Illinois Expands Bereavement Leave for Employees

Illinois Expands Child Bereavement Leave for Pregnancy Loss, Unsuccessful Reproduction and Failed Adoption

Taking effect on January 1, 2023, Illinois has expanded unpaid bereavement leave for employees dealing with the physical and mental toll of pregnancy loss, unsuccessful fertility treatment and failed adoption and surrogacy undertakings. The law will apply to all employers in the State with 50 or more employees within a 75 mile radius.

Covered employers must provide employees a maximum of two weeks (10 working days) of unpaid leave to attend the funeral of a child, make arrangements necessitated by the death of a child, and grieve the death of a child. An employee would also be allowed the unpaid leave for bereavement of a “covered family member” (defined not only as the employee’s own child, step child, foster child or legal ward, but also a spouse, domestic partner, sibling, parent, mother in law, father in law, grandchild, grandparent or stepparent.)

In addition to the death of a covered family member, the new law will expand the benefit to include grief associated with pregnancy loss, as well as unsuccessful reproduction and failed adoptions. Examples include:

  • A miscarriage;
  • An unsuccessful round of intrauterine insemination or unsuccessful assisted reproductive technology procedures;
  • A failed adoption match or an adoption that is not finalized because it is contested;
  • A failed surrogacy agreement; a diagnosis that negatively impacts pregnancy or fertility; or
  • A stillbirth.

An employee seeking benefits under the new law will be required to provide appropriate supporting documentation. The new laws’ eligibility requirements track those of the Family and Medical Leave Act (FMLA), meaning, that to be eligible, the employee must have (i) been employed by an employer for at least 1 year; (ii) worked for at least 1250 hours within the prior 12 month period, and worked at a worksite with 50 employees or with 50 employees within a 75 mile radius.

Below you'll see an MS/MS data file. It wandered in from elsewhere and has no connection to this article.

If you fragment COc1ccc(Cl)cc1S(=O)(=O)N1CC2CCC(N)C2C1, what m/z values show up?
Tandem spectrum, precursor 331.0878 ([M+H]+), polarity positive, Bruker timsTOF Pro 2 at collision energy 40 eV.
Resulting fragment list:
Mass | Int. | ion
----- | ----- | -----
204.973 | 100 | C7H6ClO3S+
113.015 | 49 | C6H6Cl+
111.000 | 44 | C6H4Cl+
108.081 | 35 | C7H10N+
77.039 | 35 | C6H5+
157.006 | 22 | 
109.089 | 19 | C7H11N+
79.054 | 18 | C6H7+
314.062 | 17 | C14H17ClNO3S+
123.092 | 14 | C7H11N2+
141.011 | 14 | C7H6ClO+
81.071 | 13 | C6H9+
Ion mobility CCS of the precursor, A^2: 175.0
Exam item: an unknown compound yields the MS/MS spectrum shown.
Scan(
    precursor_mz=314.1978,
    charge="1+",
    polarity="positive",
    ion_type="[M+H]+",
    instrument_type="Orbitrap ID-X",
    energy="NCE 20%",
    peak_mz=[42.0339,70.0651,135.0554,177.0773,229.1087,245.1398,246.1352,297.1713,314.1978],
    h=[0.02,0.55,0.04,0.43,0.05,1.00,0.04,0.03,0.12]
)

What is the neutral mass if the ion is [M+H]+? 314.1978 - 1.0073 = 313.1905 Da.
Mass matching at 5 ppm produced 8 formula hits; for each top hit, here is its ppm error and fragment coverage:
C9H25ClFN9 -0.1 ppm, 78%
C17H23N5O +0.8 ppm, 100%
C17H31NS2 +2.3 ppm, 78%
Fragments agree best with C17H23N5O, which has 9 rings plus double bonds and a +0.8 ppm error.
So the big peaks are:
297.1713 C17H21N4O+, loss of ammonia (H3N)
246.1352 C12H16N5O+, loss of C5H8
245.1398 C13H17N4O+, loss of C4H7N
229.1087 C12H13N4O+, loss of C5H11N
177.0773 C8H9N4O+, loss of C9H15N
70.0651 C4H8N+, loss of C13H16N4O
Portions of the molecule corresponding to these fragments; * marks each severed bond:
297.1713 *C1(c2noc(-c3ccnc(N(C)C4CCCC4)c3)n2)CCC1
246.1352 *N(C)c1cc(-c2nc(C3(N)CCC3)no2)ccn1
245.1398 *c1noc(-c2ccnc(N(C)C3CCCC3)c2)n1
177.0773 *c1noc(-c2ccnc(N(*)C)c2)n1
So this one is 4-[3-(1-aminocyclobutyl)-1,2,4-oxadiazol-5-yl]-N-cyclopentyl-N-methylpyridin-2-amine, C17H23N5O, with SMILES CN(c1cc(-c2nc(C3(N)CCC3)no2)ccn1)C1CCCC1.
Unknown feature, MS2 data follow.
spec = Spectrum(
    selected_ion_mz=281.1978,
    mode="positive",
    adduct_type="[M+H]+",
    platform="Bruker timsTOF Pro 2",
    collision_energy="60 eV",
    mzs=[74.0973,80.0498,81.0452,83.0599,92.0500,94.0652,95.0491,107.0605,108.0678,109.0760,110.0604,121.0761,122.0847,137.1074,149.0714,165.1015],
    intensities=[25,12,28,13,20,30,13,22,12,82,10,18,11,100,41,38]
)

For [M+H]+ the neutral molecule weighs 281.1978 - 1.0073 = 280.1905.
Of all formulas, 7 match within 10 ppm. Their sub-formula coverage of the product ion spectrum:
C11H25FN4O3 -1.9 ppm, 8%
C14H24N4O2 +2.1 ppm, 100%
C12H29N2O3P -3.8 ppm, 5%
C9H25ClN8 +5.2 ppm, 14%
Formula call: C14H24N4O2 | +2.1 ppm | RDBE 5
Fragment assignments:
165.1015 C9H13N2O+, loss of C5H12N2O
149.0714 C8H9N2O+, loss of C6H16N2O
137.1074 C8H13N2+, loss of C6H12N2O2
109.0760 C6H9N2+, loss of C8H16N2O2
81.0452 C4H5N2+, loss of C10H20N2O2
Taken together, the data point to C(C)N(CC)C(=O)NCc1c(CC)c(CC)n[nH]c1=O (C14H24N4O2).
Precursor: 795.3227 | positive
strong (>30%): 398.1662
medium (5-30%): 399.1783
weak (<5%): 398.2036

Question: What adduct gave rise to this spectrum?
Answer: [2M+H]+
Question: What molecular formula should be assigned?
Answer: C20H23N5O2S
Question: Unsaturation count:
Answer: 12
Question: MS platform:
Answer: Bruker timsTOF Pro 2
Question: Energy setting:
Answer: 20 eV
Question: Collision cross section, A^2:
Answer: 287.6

The new law makes it unlawful to discharge, demote, discriminate or take any adverse action against an employee because of the employee seeking benefits and also prohibits retaliation who oppose actions they believe to be in violation of the new law. Employees only have a very short time (60 days) to bring a private action for violations of the law. Damages available include civil penalties per employee affected with a fine of up to $500 for a first offense and up to $1,000 for subsequent violations.

Covered employers should take the following steps to ensure compliance with the law prior to January 1, 2023:

  • Review bereavement policies and prepare to modify them to take into account expanded reasons for allowing leave;
  • Update employee handbooks as necessary;
  • Train all managers and supervisors on the expanded law;
  • Notify employees  of their rights and responsibilities.

With over 38 years’ experience in advising employers and employees on workplace issues, let Boznos Law work with you to ensure you are ready to meet the challenges posed by severance agreements. Call Bill Boznos today at (630) 375-1958 or contact us at through our website at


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